Local plan – get the facts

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There are just three weeks left to make your views known about the draft local plan.

There has been lots of discussion on Streetlife, Facebook and at various meetings. We thought it might be helpful to set out the key facts.

  • True: Consultants have said there is a need for 9,400 homes across the district.
  • False: The Council says this is the number of homes that will be built.

 

Tell me more

This evidence (called Objectively Assessed Need or OAN and undertaken by external consultants), which we are required to carry out by the government, looks at lots of factors to decide how many homes are needed. It is not allowed to take into account any constraints to development such as Green Belt, conservation areas, lack of infrastructure etc. It looks at population figures produced by the Office of National Statistics and the household figures produced by the Department of Communities and Local Government.

 

A complex number of local adjustments are then made to better reflect Tandridge. It is the government’s starting point for plan making, but there is much more to consider before a final plan, including how many homes can actually be delivered, is adopted.

 

The six approaches in the Issues and Approaches paper set out different illustrations for delivering housing and employment in the next 20 years and they all provide a different theoretical number of homes. It is these approaches we want your comments on. We believe it is important that the consultation gives an idea of the potential outcomes of various approaches in the context of the OAN, otherwise it would be very difficult to consider the pros and cons effectively.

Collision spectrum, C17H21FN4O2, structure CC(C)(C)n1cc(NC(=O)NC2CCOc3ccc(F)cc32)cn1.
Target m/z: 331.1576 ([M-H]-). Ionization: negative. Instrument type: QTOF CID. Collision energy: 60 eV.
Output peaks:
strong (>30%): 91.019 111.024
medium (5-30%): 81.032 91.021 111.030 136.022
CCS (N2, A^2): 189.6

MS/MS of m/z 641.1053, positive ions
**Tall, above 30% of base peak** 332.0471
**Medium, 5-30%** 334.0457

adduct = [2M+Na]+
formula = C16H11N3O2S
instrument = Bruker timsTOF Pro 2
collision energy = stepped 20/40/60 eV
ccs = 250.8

• True: Many of the sites identified for potential development are in the Green Belt.
  • False: All sites identified will be developed.

 

Tell me more

We have no choice, but to consider those sites in the Green Belt put forward by landowners, otherwise we would be challenged by a government Inspector for not being able to demonstrate we have looked at all the options for meeting the number of houses needed. Current government policy recognises the importance of the Green Belt and requires any planning authority wishing to change the Green Belt boundary to show exceptional circumstances.

 

As part of this consultation we have had to draw up theoretical illustrations to show how housing demand might be met and in doing this we have to include all sites put forward. This does not indicate a plan to build houses in the Green Belt and current Green Belt policy has not changed.

 

Any decisions on sites which can realistically be developed into specific proposals will only be made once responses to the current consultation have been considered, along with other information such as landscape value. Further consultation will take place before a final decision is made.

 


 

  • True: The Council receives money from developers when new homes are built.